August Wilson stamp (Photo courtesy of the U.S. Post Office.)
The U.S. Postal Service honors one of America’s greatest playwrights, August Wilson, with a Forever stamp designed and dedicated in his honor. The stamp is now being sold at Post Office locations nationwide and online.
“The Postal Service is honored to issue the August Wilson Forever stamp,” said dedicating official Joshua Colin, vice president, Delivery Operations, U.S. Postal Service. “Wilson is hailed as a trailblazer who brought fresh perspectives and previously unheard voices to the stage.”
Colin was joined for the ceremony by Constanza Romero, trustee of the August Wilson Trust and widow of August Wilson; Sakina Ansari, daughter of August Wilson; Phylicia Rashad, actor, director; and Stephen McKinley Henderson, actor and associate artistic director for the audio recordings of August Wilson’s American Century Cycle. The virtual ceremony also included photos from the August Wilson Archive courtesy of the University of Pittsburgh and a video tribute featuring actor Viola Davis, who appeared in three of Wilson’s plays on Broadway and is most recently starring in the film adaptation of Ma Rainey’s Black Bottom on Netflix.
“August Wilson was a literary master. He understood the inherent power of language,” said Rashad. “I am overjoyed that the Postal Service has selected this inspired playwright as its 44th honoree in the coveted Black Heritage stamp series.”
One of America’s greatest playwrights, Wilson is hailed as a trailblazer for helping to bring nonmusical African American drama to the forefront of American theater.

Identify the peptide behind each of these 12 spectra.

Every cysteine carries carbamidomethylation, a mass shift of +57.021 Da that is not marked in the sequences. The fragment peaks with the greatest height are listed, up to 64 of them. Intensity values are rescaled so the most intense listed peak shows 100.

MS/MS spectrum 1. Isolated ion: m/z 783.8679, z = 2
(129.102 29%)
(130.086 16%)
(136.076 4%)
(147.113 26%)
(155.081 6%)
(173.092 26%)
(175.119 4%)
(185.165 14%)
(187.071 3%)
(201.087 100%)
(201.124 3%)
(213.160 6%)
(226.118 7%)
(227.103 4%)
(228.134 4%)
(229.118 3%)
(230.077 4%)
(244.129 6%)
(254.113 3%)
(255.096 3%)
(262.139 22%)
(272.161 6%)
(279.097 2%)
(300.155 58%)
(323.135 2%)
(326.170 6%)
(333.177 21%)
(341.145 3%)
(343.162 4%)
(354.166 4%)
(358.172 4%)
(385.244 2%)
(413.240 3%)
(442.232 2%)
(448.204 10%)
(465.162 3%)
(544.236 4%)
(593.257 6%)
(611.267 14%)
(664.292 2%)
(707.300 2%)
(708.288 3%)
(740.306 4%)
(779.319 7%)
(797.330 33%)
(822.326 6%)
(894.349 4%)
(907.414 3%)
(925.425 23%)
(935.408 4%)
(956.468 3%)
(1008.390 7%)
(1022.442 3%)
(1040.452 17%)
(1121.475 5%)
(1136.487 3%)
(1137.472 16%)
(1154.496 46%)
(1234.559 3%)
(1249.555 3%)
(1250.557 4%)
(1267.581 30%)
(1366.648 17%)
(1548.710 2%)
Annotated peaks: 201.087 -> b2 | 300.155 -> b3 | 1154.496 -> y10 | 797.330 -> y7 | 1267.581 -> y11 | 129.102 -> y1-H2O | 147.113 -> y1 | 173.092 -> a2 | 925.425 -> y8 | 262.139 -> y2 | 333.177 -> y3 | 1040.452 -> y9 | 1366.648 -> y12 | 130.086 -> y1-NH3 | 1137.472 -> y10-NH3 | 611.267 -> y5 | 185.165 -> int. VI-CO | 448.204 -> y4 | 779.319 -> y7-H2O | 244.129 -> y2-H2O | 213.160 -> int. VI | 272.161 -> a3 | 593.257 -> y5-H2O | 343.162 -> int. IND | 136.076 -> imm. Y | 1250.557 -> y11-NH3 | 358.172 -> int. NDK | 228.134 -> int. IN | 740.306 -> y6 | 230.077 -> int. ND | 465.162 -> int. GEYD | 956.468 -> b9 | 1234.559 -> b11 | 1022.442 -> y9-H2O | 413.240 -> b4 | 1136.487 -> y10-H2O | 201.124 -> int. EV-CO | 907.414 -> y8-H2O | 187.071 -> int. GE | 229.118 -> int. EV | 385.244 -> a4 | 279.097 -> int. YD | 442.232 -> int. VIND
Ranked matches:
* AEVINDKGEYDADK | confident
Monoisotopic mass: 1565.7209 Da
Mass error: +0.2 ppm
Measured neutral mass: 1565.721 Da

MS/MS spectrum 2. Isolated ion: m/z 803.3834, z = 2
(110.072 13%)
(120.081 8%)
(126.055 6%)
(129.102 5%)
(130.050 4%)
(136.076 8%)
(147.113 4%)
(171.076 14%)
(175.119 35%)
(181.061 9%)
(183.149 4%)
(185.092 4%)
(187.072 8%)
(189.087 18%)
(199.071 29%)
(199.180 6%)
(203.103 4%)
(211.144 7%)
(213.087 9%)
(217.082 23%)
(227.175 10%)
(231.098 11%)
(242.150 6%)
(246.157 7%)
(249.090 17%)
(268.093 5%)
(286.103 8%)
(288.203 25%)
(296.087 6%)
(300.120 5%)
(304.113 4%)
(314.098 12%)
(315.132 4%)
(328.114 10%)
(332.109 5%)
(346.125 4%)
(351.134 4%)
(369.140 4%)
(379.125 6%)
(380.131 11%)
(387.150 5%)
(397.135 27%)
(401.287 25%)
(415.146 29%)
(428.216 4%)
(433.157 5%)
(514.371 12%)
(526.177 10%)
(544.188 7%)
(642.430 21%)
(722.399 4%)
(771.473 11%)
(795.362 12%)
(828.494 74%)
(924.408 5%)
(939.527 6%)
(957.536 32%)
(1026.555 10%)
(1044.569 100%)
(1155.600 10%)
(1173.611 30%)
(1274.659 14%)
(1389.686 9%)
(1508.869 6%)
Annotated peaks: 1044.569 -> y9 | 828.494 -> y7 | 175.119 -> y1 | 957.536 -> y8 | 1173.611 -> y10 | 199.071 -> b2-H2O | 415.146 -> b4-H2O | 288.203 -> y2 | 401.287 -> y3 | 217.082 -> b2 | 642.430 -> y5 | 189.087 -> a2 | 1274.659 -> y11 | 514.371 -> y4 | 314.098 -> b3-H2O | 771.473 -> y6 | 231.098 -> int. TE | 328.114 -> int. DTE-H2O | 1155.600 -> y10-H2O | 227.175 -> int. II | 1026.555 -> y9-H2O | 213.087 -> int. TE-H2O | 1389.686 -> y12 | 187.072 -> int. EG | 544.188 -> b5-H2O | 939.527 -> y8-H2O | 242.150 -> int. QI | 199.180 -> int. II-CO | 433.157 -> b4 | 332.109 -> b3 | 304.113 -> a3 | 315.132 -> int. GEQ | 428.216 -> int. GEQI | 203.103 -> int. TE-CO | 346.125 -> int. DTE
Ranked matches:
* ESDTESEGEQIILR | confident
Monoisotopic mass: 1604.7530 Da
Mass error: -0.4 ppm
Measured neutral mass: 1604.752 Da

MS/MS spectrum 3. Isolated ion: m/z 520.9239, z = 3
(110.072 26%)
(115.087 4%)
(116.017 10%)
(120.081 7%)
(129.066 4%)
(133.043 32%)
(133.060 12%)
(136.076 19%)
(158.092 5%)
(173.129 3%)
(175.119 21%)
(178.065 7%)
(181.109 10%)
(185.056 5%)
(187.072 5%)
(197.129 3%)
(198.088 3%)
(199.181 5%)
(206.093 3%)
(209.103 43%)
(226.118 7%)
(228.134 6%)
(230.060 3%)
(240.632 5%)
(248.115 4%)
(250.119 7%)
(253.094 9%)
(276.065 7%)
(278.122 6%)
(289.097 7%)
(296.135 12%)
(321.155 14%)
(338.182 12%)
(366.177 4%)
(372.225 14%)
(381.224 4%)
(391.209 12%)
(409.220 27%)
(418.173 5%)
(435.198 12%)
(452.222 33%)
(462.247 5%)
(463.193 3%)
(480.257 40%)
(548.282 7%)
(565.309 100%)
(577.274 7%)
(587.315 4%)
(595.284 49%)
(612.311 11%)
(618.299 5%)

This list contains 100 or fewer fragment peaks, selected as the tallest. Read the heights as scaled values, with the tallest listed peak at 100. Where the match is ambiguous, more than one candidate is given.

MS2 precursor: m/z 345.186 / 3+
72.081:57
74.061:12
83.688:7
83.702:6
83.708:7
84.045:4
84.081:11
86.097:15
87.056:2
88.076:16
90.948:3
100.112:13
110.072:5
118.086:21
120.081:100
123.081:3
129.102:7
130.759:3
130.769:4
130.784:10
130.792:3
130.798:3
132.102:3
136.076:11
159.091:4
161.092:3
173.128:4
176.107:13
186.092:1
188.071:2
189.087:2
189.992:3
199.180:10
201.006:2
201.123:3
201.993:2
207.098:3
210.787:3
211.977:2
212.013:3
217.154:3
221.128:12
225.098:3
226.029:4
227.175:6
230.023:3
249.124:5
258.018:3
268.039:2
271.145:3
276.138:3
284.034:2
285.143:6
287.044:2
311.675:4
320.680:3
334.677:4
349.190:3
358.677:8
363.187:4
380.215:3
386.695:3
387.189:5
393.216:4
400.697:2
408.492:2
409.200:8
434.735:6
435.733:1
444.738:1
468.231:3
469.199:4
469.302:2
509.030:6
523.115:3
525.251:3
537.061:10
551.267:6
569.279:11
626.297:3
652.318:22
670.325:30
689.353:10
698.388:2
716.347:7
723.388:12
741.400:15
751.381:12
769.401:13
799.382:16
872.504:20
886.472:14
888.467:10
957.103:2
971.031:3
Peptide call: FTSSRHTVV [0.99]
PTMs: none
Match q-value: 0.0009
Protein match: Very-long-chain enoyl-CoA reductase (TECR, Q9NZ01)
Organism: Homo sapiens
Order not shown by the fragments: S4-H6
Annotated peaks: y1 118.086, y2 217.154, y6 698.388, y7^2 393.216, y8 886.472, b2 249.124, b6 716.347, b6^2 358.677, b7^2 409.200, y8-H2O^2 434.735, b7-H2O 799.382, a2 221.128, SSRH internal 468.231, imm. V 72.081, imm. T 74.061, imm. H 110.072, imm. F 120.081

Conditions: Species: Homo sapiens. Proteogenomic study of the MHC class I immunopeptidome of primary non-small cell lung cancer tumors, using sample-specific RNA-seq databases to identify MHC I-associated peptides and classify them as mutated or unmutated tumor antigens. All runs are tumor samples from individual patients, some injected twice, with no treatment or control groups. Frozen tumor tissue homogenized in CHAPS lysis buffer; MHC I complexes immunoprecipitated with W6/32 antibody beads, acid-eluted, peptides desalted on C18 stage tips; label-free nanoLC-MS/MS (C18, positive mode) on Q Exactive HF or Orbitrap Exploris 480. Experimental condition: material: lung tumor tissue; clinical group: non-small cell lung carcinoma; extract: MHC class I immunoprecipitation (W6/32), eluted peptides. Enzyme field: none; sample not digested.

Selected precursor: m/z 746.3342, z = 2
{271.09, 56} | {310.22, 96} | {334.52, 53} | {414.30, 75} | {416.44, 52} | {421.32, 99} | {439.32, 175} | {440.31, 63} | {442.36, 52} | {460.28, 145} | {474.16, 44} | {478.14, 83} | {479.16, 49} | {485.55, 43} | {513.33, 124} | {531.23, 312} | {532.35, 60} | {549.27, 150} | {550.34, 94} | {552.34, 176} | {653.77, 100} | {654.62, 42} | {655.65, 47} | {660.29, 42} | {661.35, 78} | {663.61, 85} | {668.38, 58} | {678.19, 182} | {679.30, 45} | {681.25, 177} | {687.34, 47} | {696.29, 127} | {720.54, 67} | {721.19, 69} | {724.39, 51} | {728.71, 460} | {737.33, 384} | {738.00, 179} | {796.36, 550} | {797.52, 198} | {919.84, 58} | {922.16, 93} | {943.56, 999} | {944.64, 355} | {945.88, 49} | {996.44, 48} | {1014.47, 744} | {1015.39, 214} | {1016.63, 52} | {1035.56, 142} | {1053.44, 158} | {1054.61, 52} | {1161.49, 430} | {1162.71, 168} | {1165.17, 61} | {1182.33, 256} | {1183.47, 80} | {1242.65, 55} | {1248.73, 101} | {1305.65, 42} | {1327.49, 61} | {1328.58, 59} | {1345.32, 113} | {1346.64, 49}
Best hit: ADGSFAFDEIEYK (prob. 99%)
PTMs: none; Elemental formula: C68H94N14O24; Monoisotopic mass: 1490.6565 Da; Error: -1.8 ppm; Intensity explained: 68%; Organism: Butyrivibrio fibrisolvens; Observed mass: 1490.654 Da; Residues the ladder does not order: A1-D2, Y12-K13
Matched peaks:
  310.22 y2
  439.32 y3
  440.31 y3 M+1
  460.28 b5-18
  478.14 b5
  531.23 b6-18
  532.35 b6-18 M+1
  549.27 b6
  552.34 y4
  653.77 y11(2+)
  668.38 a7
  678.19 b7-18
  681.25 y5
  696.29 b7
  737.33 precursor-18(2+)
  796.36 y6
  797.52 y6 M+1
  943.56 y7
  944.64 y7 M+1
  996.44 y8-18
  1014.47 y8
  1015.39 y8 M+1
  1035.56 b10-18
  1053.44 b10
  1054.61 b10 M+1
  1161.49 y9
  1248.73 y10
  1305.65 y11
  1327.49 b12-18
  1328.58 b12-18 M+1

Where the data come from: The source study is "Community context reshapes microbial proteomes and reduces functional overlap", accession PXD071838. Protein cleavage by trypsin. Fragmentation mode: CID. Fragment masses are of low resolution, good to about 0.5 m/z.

August Wilson was born Frederick August Kittel in Pittsburgh, PA, on April 27, 1945. After dropping out of high school, he became a voracious reader at the local library, served in the Army for a year, and worked various jobs. In 1965, the year he took the surname of his African American mother, Wilson discovered the blues, which inspired a lifelong fascination with the importance of music and oral tradition in African American culture. Energized by the Black Power movement, he helped found a theater company in 1968 in Pittsburgh’s Hill District, his childhood neighborhood. In the late 1970s, Wilson moved to St. Paul, MN, where he worked for a science museum, honing his scriptwriting skills by adapting Native American stories into plays for children.
Between 1982 and 2005, Wilson focused on writing his acclaimed American Century Cycle. This series of 10 plays includes nine set in Pittsburgh’s Hill District, with one play for each decade of the 20th century. Loosely connected through a few characters who appear at different stages of their lives, the American Century Cycle plays have been praised for being emotionally powerful but not sentimental and for demonstrating Wilson’s ear for African American storytelling traditions. All ten plays have been produced on Broadway, and several have returned to the Broadway stage for critically successful revivals.
The only play in the American Century Cycle not set in Pittsburgh, Ma Rainey’s Black Bottom chronicles a tense 1927 recording session in Chicago that reveals truths about the exploitation of African American musicians and the tenuous nature of African American success. Noted for its statement about the blues as a way of understanding African American life, the play debuted at the Yale Repertory Theatre in 1984; Wilson typically debuted his plays with regional theater companies before honing them for the Broadway stage. Ma Rainey’s Black Bottom opened on Broadway later the same year. Several awards and nominations marked the Broadway production as a turning point for Wilson’s career, including a New York Drama Critics’ Circle Award for Best American Play and a Tony Award nomination for Best Play, and the original Broadway cast recording won a Grammy for Best Spoken Word or Non-Musical Recording. The film adaptation of the play was released on Netflix last month.
With lyrical language and the emotional power of the blues as staples of his work, Wilson collected innumerable accolades, including seven New York Drama Critics’ Circle Awards, a Tony Award for 1987’s Fences, and two Pulitzer Prizes for Fences and 1990s The Piano Lesson.
Art director Ethel Kessler designed this stamp with art by Tim O’Brien.